Archive | August, 2014

Thank your disgruntled employees

To fire or not to fire, that seems to be the top-of-the mind question when you have a disgruntled employee.

However, when you have a disengaged employee you typically have a few more choices that you think you have:

  1. Fire them up: Motivate them, inspire them, enable their productivity, pay special mentoring, coaching, grooming directed towards them.
  2. Bear the heat: disengaged employees often lead to lesser profitability of the firm and lead to bad customer service and experience. You can find a silver lining here in that this may be an opportunity for you to refine your skills at managing customers or fine-tuning your skills at alternate methods of profits.
  3. Fire them: Release them from their suffering to find a better fit somewhere else.

The above alternates have different underlying assumptions about the disengaged employees:

  1. Disengaged employees can be saved from falling thorough the cracks and can become engaged again.
  2. Disengagement is a phase and once they are given time to ‘get over it’ the problem will subside by itself. After all who doesn’t have mouths to feed?
  3. Disengaged employees are like Hydra and need to be removed as fast a possible.

Rare is the firm that sees disengaged employees as early sensors of the upcoming calamities; recognizes that the problems may be systemic, and takes corrective (and preventive) actions to ensure the long-term sustainability of the firm. They more too often wait till the tipping point before asking themselves ”what were they smoking?”

What other ways do you conceptualize disengaged employees? how do you deal with them?  what more options do you have?

The ‘n’ most important Leadership Traits


We, at Flourish, believe in developing leaders for all stages and walks of life. Leadership, however, means many things to many people. While our leadership development workshops and executive coaching interventions are tailored to suit individual and organizational needs, it is important to articulate for our clients a clear vision of what we mean by leadership.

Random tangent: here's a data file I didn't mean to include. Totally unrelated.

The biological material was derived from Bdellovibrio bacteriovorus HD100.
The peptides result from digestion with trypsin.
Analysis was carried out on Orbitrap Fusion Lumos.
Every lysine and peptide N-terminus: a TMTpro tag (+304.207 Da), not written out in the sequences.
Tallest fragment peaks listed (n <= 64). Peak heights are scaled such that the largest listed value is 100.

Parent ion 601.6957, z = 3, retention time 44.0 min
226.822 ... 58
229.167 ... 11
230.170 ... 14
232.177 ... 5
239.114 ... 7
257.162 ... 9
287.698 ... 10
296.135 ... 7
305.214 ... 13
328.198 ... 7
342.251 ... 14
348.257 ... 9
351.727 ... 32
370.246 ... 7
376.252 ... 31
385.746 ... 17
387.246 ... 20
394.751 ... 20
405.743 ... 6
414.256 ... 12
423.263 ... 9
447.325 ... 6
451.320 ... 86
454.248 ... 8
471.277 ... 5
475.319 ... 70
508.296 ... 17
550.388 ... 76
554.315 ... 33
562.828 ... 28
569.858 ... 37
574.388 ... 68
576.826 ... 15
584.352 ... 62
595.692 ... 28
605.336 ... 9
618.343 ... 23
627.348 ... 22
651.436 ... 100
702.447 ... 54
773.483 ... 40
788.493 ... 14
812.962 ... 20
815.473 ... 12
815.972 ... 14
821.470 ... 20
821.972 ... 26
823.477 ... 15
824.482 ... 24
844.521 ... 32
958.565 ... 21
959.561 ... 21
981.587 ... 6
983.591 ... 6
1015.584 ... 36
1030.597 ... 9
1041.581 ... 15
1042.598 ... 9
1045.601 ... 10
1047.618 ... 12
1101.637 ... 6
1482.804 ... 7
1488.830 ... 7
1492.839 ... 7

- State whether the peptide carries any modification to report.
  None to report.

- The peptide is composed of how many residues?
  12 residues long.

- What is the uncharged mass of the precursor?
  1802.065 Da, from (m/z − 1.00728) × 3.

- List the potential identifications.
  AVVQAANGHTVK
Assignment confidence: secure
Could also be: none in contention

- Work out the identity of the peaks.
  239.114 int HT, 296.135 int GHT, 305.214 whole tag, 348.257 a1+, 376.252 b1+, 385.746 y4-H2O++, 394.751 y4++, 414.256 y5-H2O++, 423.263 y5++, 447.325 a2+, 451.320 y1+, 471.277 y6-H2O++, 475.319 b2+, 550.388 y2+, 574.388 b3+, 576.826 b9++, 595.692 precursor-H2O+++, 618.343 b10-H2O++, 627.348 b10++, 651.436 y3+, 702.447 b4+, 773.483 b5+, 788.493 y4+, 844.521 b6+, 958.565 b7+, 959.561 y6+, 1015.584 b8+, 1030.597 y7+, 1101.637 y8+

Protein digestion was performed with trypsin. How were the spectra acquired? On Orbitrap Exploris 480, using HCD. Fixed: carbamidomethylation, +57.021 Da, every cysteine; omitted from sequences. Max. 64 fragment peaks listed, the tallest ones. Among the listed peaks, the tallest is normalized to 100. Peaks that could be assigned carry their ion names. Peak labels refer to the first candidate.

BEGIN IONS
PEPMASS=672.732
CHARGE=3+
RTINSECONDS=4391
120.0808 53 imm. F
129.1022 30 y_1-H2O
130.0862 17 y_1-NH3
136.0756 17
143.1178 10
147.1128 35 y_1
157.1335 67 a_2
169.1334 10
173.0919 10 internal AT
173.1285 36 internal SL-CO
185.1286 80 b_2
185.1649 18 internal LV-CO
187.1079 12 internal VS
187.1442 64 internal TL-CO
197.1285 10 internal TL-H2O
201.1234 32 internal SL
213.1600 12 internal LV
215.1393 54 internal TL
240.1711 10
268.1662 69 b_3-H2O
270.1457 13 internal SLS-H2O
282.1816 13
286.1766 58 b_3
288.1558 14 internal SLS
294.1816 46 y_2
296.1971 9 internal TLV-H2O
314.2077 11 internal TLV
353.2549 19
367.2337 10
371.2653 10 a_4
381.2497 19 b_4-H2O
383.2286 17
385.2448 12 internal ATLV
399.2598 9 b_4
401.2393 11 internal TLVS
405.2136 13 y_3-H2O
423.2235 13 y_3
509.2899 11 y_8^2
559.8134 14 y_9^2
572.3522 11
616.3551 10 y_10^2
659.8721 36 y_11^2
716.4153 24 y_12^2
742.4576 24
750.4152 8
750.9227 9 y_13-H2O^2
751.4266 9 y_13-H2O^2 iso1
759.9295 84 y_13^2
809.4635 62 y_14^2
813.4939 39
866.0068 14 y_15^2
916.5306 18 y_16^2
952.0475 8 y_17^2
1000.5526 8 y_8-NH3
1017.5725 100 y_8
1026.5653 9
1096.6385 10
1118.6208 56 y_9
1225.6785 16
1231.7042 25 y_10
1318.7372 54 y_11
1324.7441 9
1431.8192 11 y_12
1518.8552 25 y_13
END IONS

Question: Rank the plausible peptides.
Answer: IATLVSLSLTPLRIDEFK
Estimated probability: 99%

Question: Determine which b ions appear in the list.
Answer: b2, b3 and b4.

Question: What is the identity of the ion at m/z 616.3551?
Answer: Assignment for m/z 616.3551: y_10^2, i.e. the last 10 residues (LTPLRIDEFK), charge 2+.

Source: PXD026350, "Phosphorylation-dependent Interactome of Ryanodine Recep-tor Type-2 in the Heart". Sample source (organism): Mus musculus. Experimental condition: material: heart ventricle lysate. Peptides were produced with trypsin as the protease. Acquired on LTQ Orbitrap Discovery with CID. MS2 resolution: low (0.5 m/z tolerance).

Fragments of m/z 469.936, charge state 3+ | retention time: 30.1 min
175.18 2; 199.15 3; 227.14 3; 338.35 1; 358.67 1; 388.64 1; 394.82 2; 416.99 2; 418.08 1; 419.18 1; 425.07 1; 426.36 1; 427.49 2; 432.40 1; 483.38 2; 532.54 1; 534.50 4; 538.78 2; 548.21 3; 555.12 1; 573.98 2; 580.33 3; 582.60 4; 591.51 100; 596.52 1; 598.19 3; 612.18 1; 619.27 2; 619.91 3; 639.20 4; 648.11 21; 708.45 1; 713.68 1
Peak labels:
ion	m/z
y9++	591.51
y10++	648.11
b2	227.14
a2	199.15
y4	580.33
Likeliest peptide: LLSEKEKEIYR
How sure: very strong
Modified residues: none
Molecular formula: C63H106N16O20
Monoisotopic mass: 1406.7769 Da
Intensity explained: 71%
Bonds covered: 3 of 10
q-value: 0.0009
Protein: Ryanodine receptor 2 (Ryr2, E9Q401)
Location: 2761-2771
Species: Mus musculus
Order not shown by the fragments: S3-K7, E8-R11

With that in mind, we have come up with a list of traits we consider are fundamental to the leadership practice – this is what we believe leaders should do and this is where we would focus our time and energy, while working with a leader to take her from good to great.

At the outset, let us clarify that we do believe that there is a difference in outcomes , expectations and traits expected of a great leader vis-a-vis a great manager. We have chosen to focus on leadership development for  the time being.

So, here are the traits we believe a good leader should cultivate (the list is in no particular order):

  1. The troop master: ability to engage, motivate and drive employees so that they are willing to do all that it takes to achieve the mission.
  2. The loving gardener:  ability to coach, mentor, groom and grow employees to help them flower into the best version of themselves.